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A Community Nuisance Property Becomes Neighborhood Asset
Caravan News 5298

A Community Nuisance Property Becomes Neighborhood Asset

After years of code enforcement actions and thousands of hours of police response and resources, an apartment building a 219 E. Park Street has been transitioned from a substandard, crime-ridden property, to a safe, clean home for Stockton families and an asset to the community. The Stockton Police Department and its Neighborhood Services Section, together with the City Attorney’s Office, took enforcement action against the problematic property, and, eventually, filed a lawsuit seeking the appointment of a property receiver under the California Health and Safety Code.  The Court granted transfer of the property to a court appointed receiver, and, ultimately, a new owner who hired local property management firm PME. Today, the building has been repaired, issues with tenants addressed, and a long-time, responsible former resident now serves as resident manager.

Assistant City Attorney Susana Alcala Wood reflected on all that has transpired to address what was a chronic nuisance property. “This property has been the subject of multiple enforcement action over the years, and we had an out-of-town property owner that repeatedly ignored code enforcement efforts to work with her to address problems. The original property owner also failed to manage the property, which resulted in rampant drug activity taking place, spilling over into the neighborhood, and affecting all the surrounding properties and businesses.  The remaining residents were living in deplorable conditions.  She had no interest in providing quality housing for them, and they were suffering from the health and safety issues related to her neglect.”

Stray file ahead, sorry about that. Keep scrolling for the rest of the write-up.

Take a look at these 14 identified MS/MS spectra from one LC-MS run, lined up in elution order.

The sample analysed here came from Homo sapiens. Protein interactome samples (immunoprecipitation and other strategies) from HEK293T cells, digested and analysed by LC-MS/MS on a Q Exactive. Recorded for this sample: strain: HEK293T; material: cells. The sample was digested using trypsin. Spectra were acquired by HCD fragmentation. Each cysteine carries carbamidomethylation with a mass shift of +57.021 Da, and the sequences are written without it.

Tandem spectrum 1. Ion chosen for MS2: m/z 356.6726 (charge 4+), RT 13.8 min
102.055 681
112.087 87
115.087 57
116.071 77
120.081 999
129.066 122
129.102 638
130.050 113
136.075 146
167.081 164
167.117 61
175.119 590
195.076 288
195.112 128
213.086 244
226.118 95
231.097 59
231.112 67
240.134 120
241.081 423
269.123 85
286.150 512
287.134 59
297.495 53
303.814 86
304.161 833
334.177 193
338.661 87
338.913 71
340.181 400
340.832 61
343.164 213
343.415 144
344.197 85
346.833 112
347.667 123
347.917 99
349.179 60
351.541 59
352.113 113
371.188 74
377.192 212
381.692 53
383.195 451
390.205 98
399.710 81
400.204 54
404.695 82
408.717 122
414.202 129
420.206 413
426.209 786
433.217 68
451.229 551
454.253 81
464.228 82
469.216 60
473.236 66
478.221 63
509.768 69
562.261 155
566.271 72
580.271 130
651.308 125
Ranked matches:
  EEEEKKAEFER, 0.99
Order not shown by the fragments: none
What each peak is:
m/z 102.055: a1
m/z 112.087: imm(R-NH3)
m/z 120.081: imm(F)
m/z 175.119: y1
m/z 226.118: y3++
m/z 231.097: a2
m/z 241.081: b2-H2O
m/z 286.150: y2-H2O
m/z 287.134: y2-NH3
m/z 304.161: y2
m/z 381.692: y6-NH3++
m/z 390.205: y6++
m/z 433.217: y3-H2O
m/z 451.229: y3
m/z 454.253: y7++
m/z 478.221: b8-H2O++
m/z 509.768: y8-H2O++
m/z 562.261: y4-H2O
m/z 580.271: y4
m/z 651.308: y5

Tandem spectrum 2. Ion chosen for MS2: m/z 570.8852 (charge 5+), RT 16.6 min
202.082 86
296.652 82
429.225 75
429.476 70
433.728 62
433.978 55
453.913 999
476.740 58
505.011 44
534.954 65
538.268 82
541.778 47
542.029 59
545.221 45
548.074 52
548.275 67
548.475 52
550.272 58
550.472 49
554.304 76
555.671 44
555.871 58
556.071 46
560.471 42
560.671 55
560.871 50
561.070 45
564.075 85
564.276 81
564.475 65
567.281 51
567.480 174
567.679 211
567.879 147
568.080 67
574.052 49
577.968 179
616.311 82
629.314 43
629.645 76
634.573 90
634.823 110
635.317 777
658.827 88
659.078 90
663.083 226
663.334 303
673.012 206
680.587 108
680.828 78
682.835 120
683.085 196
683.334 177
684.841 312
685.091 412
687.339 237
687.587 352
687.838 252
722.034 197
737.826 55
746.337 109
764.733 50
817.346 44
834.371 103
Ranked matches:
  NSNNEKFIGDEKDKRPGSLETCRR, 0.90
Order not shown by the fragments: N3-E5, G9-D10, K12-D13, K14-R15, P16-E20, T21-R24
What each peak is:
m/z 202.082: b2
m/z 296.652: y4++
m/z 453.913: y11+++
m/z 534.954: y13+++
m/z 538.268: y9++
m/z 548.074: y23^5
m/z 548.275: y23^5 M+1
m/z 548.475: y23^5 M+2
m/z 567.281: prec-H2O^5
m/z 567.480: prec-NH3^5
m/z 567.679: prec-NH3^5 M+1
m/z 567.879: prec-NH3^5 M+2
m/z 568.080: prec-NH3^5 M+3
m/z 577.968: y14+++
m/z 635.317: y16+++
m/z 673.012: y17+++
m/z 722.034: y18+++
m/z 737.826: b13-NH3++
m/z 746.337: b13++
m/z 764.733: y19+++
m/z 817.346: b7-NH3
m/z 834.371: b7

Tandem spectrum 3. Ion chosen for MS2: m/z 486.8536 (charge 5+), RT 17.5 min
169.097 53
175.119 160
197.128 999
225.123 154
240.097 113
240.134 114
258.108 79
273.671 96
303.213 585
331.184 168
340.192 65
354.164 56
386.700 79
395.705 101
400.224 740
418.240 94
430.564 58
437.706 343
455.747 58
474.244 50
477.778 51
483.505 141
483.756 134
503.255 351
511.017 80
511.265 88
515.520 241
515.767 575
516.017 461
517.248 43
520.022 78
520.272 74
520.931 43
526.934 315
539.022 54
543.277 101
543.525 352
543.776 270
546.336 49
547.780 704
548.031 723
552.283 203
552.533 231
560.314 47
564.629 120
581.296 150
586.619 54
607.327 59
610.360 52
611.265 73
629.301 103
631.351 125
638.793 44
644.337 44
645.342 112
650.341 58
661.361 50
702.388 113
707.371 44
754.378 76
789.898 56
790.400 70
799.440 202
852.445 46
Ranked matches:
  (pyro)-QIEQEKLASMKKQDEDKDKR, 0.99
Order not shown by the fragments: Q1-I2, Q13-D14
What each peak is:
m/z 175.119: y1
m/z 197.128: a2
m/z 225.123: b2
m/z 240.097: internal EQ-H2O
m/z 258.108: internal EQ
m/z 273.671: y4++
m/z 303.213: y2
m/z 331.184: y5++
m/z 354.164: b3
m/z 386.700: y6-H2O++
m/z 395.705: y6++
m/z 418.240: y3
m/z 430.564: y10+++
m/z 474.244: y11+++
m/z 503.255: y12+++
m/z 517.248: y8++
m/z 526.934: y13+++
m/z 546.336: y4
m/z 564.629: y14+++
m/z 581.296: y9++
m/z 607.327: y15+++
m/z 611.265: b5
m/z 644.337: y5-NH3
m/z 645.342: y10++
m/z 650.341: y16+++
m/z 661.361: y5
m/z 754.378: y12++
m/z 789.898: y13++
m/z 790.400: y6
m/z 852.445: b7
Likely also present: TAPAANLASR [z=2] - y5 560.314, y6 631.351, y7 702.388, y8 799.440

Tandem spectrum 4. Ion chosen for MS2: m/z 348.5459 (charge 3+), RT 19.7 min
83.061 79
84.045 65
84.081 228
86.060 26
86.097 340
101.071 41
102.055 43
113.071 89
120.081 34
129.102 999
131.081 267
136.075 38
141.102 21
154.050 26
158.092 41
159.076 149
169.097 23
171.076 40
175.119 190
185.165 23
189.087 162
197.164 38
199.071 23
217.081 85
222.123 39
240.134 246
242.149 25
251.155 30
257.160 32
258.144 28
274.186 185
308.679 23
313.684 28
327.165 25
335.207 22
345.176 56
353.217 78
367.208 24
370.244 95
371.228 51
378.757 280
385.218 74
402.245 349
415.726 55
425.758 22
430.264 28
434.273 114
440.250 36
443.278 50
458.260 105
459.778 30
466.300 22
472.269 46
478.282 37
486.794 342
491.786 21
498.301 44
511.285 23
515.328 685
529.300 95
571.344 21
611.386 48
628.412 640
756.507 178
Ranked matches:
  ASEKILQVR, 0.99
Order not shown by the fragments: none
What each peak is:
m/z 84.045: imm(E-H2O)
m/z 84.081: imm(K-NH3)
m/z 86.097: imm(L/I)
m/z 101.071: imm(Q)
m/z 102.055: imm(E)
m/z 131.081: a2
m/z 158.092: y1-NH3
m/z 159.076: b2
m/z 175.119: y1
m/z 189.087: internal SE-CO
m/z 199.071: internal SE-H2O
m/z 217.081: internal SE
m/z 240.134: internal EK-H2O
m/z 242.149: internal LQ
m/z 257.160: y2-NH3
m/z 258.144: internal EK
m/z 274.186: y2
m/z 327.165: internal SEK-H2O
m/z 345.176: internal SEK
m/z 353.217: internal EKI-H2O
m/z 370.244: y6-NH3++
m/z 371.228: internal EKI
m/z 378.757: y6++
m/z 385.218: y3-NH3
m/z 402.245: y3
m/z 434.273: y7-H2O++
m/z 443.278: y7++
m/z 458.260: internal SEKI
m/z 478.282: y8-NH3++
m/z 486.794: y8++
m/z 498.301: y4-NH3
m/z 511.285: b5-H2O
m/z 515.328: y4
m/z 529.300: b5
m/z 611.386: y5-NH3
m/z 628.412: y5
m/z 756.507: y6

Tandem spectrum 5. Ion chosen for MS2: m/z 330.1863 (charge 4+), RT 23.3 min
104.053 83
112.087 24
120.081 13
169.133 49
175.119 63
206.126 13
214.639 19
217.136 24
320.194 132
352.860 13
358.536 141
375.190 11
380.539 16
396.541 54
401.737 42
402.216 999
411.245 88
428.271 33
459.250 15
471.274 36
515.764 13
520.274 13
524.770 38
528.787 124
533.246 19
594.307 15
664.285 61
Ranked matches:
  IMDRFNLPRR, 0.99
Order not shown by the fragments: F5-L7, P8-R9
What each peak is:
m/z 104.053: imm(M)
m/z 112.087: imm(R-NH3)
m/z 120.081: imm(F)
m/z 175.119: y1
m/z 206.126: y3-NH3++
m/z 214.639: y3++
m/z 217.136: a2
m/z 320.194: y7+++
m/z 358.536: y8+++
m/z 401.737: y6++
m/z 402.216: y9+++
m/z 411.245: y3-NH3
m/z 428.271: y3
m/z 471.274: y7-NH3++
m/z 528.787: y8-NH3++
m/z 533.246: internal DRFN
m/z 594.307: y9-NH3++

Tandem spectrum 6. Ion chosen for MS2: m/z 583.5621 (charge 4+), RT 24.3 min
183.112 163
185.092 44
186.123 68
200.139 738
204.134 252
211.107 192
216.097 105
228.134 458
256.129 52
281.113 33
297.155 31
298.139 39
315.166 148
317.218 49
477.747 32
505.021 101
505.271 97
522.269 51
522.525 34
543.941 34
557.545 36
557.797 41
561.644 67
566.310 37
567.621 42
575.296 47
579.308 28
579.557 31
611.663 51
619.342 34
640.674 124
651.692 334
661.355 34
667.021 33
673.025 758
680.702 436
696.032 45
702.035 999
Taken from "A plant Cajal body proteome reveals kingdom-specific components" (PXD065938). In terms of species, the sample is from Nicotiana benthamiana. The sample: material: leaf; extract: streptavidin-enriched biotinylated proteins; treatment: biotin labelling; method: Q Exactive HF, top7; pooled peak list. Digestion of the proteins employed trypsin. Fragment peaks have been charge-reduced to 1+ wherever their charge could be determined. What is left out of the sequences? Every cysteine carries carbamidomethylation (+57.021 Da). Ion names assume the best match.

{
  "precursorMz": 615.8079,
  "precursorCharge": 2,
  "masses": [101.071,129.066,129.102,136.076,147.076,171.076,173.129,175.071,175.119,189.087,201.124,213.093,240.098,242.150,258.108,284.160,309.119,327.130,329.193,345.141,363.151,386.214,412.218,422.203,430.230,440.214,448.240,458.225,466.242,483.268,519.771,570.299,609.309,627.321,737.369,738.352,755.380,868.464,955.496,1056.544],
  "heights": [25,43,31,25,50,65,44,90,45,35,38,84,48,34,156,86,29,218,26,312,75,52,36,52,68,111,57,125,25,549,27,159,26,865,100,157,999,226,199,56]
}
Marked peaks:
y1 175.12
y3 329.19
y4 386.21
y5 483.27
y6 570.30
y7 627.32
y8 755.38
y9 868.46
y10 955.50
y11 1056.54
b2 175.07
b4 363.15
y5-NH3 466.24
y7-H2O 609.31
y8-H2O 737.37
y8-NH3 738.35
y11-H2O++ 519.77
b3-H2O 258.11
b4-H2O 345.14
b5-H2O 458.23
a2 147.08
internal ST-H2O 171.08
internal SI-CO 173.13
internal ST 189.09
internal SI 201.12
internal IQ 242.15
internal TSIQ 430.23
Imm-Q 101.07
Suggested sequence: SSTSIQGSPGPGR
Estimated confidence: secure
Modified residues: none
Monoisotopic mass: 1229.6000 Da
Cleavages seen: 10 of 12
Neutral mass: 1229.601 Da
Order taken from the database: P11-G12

The City addressed the problematic property using a two-step strategy that began with the Stockton Police Department engaging in extensive investigative work into the criminal activity at the property, which resulted in the arrests of several drug dealers, who, in the past, flagrantly engaged in illegal narcotic activity. Those cases were forwarded to the District Attorney’s Office for prosecution.  The City Council then authorized the City Attorney’s Office to file suit. In September of 2014, the court granted the City’s request for appointment of a receiver. Over the period of about a year, receiver Mark Adams hired a new property management company that evaluated the needed repairs on the property, completed worked to get problem tenants out, hired a resident manager, and completed a full rehabilitation of the building from top to bottom.

“This is an example of us working together, with our Neighborhood Services Section, the City Attorney’s Office, and the community, to give a neighborhood some relief for crime and quality of life issues,” shared Stockton Police Chief Eric Jones.

Today, repairs have been made, building violations corrected, and the grounds are well-kept. The garbage, junk and debris that blighted the property for years is gone, and local property management company PME has filled the rehabilitated property with new residents. The tenants now work together with the manager to ensure that none of the prior conditions and activities return.

“The difference is like night and day,” continued Assistant Attorney Wood. “The building has been sold to a new owner, and these apartments are now homes.  We were also successful in our application to the Court to have the City’s attorney’s fees paid, which means that these funds are now available to address other problematic nuisance properties in the City.”

Issues with nuisance properties should be reported to the Neighborhood Services Division at (209) 937-8813. Neighborhood Services will work directly with members of the Stockton Police Department to address criminal activity, or report illegal activity by calling the non-emergency number for the Stockton Police Department, (209) 937-8377.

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